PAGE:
Gavin Grimm attends 2019 DoSomething Gala in New York City. Photo: Santiago Felipe/Getty Images

A federal appeals court ruled Wednesday that a Virginia school board's transgender bathroom ban is unconstitutional — a win for transgender rights proponents, AP reports.

Context: Gavin Grimm sued Gloucester County School Board after he was told to use private restrooms or bathrooms that did not match his gender identity while at school.

  • Grimm first filed the suit in 2015. The appeals court previously backed Grimm in 2016, and the case made its way to the Supreme Court in 2017.
  • The Supreme Court hearing was canceled and the case was sent back to the lower courts after President Trump revoked an Obama-era policy that allowed students to choose bathrooms based on their gender identity.

The state of play: The panel backed a decision made last year by a federal judge in Norfolk. The judge ruled that Grimm's rights were violated under Title IX, which protects people from discrimination based on sex.

  • The appeals court wrote that the school sent Grimm "to special bathrooms that might as well have said ‘Gavin’ on the sign," AP writes.
  • Wednesday's ruling cites the Supreme Court’s landmark June decision affirming LGBTQ workplace rights.

What they're saying: “For the last five years, Gavin has been fighting for transgender students to ensure no one else deals with the discrimination he faced in high school," said Eden Heilman, legal director for the ACLU of Virginia. "The court rightfully stood with him to rule that trans students deserve to go to school with dignity, respect, and equal protection under the law."

  • “All transgender students should have what I was denied: the opportunity to be seen for who we are by our schools and our government," Grimm responded after the 2-1 decision. "Today’s decision is an incredible affirmation for not just me, but for trans youth around the country.” 

The other side: Cissie Graham Lynch, daughter of evangelical preacher Billy Graham, claimed that faith was "under attack" by Democrats as they "pressured schools to allow boys to compete in girls' sports and use girls' locker rooms," during the Republican National Convention on Tuesday night, Buzzfeed reports.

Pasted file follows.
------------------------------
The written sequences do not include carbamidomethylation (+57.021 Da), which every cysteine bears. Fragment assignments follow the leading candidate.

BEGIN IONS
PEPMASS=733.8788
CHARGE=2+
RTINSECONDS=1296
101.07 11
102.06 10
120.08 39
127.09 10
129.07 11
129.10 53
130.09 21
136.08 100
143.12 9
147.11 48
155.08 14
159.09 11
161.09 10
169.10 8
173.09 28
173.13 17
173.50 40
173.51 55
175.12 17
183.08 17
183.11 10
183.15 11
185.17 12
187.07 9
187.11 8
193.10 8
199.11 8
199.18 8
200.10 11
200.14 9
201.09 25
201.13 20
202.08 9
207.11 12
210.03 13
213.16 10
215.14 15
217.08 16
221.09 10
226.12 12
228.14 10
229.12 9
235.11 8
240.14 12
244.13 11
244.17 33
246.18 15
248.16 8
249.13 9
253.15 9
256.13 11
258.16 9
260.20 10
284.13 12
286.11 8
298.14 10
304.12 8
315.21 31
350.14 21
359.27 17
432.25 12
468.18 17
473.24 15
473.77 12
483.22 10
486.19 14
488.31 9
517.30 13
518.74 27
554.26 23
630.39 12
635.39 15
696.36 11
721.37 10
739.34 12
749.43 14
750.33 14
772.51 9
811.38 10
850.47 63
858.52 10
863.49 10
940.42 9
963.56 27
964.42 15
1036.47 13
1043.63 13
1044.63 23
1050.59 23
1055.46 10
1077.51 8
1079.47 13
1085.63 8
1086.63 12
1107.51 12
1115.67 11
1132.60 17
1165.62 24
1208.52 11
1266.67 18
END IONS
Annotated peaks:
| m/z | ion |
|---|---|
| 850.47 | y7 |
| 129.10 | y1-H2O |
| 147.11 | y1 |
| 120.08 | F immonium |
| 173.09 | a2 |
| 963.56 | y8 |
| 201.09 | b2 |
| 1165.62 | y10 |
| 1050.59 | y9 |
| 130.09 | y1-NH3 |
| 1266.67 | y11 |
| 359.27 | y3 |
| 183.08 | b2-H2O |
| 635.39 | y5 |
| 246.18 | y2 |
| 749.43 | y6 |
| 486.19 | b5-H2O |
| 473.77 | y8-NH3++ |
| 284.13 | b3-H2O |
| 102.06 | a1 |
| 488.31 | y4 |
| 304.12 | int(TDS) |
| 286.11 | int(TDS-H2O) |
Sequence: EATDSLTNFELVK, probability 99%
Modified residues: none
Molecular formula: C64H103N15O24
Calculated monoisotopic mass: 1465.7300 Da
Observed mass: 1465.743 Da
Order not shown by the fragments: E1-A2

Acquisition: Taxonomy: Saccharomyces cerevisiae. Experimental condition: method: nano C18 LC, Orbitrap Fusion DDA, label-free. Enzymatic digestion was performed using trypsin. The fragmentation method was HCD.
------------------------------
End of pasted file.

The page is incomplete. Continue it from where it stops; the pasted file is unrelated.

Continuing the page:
Go deeper

Schumer: "Nothing is off the table" if GOP moves to fill Ginsburg's seat

Sen. Chuck Schumer. Photo: Tasos Katopodis/Getty Images

Senate Minority Leader Chuck Schumer told congressional Democrats on a conference call Saturday that "nothing is off the table next year" if Senate Majority Leader Mitch McConnell and his Republican allies move to fill Justice Ruth Bader Ginsburg's Supreme Court seat in the coming weeks.

Why it matters: Schumer's comments come amid calls from fellow Democrats to expand the number of judges on the Supreme Court if President Trump and Senate Republicans move to fill the newly empty seat next time the party holds a majority in the Senate.

Lindsey Graham says he will vote for Ginsburg's replacement before next election

Sen. Lindsey Graham. Photo: Tom Williams-Pool/Getty Images

Sen. Lindsey Graham (R-S.C.) on Saturday said he plans to support a vote on President Trump's nominee to fill the vacancy left by Supreme Court Justice Ruth Bader Ginsburg, who died on Friday, before the election.

Why it matters: Graham in 2016 opposed confirming President Obama's Supreme Court nominee, Merrick Garland, because it was an election year.

A court fight for the ages

The flag flies at half-staff as people mourn on the Supreme Court steps last night. Photo: Tasos Katopodis/Getty Images

Ruth Bader Ginsburg — feminist icon, legal giant, toast of pop culture — left this statement with granddaughter Clara Spera as cancer closed in: "My most fervent wish is that I will not be replaced until a new president is installed."

The big picture: For all that the nation owes "Notorious RBG" — the hip-hop-inspired nickname she enjoyed and embraced — Republicans are planning to do their best to be sure her robe is quickly filled, despite that last wish, with her ideological polar opposite.